Those of our people who were taken at Saintes reported 
that they heard great discord arise between the King of Eng 
land and the Count of la Marche ; and the King of England 
said that the Count of la Marche had sent for him on the plea 
that he would find great help in France. That very night the 
King of England left Saintes and went away into Gascony. 

1 Isabella of Angouleme, widow of John, and mother of Henry IIL 

1 62 Memoirs of the Crusades 


The Count of la Marche, as one who could do no better for 
himself, came to the king s prison, and brought with him to 
the prison his wife and his children; and the king, in making 
peace with the count, obtained a great deal of his land, but 
how much I know not, for I had nothing to do with that 
matter, seeing I had never then worn a hauberk (t. e., was 
not yet a knight). But I heard tell that besides the land 
which the king thus gained, the Count of la Marche made 
over to him ten thousand livres parisis, which were in the 
king s coffers, and the same sum every year. 

When we were at Poitiers I saw a knight, my Lord Geoffry 
of Rancon by name, who, for some great wrong that the 
Count of la Marche had done him, so it was said, had sworn 
on holy relics that he would never have his head shorn, as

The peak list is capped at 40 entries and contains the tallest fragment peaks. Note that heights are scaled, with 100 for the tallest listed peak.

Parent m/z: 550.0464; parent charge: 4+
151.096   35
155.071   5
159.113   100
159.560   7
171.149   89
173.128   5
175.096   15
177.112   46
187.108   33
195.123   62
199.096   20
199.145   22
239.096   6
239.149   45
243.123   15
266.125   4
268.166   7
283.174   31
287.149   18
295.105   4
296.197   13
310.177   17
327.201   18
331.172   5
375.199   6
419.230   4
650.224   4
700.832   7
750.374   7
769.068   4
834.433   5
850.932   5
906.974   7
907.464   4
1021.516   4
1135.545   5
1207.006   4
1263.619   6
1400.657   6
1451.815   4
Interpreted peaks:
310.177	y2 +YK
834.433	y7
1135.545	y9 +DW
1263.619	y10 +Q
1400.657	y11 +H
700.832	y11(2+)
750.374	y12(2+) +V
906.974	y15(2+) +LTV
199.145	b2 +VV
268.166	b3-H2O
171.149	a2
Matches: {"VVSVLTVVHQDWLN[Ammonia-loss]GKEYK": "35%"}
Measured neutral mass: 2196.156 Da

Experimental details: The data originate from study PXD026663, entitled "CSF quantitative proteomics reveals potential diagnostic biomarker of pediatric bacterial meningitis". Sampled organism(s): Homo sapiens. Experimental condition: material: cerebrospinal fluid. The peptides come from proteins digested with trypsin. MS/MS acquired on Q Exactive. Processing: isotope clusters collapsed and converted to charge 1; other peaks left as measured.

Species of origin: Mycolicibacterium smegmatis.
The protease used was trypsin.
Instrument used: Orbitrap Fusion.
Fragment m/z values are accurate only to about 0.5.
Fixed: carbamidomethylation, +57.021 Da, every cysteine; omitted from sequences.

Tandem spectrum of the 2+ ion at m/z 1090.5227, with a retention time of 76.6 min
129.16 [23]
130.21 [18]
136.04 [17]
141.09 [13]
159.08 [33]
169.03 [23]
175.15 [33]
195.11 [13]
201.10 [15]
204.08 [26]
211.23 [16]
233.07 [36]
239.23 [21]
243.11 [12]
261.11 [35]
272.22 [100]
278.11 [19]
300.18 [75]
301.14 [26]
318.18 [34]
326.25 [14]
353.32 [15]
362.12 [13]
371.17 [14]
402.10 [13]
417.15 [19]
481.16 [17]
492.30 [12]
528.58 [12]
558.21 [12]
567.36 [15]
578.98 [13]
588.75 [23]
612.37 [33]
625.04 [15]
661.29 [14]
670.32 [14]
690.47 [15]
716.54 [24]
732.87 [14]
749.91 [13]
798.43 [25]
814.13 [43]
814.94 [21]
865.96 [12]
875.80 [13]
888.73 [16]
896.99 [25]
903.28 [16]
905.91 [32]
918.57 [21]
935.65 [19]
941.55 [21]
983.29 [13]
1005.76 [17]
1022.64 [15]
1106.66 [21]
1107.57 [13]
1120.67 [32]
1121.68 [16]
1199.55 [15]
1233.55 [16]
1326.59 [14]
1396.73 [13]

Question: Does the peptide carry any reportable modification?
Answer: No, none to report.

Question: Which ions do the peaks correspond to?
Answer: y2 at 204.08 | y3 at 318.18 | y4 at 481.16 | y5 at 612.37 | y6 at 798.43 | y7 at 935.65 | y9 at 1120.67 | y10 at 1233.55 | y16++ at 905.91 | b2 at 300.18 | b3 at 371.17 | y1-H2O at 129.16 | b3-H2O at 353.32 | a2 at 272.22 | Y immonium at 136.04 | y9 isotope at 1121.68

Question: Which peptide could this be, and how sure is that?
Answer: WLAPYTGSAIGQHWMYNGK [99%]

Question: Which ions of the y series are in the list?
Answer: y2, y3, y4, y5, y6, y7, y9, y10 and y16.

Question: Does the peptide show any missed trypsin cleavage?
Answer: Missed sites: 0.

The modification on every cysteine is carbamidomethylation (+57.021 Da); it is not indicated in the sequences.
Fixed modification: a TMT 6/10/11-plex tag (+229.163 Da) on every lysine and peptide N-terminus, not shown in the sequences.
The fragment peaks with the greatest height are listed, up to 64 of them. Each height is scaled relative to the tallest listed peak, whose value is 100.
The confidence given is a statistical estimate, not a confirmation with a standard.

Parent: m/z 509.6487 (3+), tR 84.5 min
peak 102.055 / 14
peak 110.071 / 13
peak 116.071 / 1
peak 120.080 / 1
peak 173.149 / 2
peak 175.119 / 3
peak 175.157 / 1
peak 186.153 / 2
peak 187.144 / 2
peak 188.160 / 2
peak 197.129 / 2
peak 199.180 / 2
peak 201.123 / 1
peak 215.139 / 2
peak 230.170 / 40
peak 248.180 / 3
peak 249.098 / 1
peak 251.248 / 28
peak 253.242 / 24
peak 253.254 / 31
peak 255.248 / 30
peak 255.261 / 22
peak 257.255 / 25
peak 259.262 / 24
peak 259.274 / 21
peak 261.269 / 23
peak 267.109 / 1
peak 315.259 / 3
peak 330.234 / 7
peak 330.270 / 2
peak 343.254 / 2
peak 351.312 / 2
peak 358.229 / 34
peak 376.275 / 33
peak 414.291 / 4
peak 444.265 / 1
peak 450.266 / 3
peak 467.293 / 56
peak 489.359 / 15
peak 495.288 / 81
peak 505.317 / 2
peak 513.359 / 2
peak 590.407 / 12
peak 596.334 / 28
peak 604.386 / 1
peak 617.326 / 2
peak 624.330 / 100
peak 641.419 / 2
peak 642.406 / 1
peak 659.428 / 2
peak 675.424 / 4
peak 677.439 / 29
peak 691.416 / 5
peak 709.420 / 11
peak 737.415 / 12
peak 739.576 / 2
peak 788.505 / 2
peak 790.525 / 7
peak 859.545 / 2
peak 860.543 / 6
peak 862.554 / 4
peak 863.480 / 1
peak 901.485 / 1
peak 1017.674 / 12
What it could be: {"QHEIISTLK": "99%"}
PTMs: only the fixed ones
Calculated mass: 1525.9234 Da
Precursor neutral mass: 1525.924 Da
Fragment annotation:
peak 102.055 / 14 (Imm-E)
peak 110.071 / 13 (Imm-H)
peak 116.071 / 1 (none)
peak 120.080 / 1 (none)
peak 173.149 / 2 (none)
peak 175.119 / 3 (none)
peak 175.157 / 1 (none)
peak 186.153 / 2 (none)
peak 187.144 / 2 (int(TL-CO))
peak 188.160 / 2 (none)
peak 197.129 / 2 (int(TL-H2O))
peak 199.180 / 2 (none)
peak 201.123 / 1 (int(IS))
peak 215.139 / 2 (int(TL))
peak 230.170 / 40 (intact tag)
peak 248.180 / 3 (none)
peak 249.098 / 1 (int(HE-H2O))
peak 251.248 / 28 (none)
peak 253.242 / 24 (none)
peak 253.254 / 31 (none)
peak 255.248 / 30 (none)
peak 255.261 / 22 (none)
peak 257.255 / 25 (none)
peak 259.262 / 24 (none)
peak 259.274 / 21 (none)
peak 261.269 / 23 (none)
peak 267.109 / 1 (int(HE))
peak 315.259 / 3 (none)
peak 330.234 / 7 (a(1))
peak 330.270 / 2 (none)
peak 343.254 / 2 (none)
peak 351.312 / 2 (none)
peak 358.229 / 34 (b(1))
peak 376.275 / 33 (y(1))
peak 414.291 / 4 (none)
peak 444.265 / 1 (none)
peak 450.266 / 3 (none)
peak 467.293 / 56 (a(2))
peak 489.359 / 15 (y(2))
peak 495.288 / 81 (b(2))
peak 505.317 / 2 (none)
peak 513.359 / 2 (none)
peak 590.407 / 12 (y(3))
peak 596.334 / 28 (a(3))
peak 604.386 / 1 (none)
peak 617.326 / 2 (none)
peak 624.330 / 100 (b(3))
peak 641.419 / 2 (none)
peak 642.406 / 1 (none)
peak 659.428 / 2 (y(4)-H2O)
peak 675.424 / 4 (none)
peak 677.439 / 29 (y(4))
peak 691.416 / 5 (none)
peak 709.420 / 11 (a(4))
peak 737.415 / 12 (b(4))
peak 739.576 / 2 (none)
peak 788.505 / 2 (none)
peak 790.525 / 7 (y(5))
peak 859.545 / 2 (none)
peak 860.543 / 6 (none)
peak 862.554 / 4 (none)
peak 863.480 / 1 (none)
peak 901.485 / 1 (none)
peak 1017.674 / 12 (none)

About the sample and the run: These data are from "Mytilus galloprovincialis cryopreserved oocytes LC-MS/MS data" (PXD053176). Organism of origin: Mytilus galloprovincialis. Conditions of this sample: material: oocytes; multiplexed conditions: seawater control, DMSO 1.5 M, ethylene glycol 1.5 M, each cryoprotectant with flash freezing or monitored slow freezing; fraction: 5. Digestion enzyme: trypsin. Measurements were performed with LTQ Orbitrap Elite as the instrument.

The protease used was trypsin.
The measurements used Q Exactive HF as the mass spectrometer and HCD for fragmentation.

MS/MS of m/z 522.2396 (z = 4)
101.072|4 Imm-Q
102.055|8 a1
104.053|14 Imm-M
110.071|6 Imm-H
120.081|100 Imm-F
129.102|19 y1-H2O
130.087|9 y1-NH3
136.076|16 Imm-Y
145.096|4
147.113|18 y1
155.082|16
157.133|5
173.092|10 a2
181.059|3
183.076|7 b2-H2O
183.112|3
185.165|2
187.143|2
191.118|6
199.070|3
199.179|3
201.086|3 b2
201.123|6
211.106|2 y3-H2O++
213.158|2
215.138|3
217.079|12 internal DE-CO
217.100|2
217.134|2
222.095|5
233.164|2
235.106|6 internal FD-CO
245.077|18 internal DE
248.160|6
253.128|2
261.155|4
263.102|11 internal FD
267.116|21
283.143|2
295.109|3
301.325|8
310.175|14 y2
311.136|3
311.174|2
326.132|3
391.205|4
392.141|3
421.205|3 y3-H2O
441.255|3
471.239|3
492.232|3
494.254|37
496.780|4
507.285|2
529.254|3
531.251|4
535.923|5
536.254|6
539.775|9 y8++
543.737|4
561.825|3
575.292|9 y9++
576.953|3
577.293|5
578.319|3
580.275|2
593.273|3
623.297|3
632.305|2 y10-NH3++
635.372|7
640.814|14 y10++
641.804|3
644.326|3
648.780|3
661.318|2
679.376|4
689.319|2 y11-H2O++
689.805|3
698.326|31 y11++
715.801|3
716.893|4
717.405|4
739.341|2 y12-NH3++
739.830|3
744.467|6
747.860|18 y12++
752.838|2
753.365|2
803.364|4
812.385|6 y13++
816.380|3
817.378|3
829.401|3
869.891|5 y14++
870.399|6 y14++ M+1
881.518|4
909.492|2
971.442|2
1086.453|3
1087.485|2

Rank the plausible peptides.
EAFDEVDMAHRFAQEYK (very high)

knights are wont, but would wear his hair in woman s tresses 
until such time as he should see vengeance done on the Count 
of la Marche, either by himself or by some other. And when 
my lord Geoffry saw the Count of la Marche, his wife, and 
his children, kneeling before the king and crying for mercy, 
he caused a trestle to be brought, and his tresses cut off, and 
had himself immediately shorn in the presence of the king, 
of the Count of la Marche, and of all those there present. 

In this expedition against the King of England, and 
against the barons, the king gave great gifts, as I have heard 
} tell by those who returned thence. But neither on account 
\>f such gifts, nor of the expenses incurred in this expedition, 
nor in other expeditions, whether beyond the seas or this 
side of the seas, did he ever demand, or take, any (money) 
aid from his barons, or his knights, or his men, or his good 
cities, in such sort as to cause complaint. Nor is this to be 
wondered at; for he ruled himself by the advice of the good 
mother who was with him and whose counsel he took and 
of the right worthy men who had remained by him from the 
time of his father and of his grandfather. 


After the things related above, it happened, as God so 
willed, that a very grievous sickness came upon the king in 

Joinville s Chronicle 163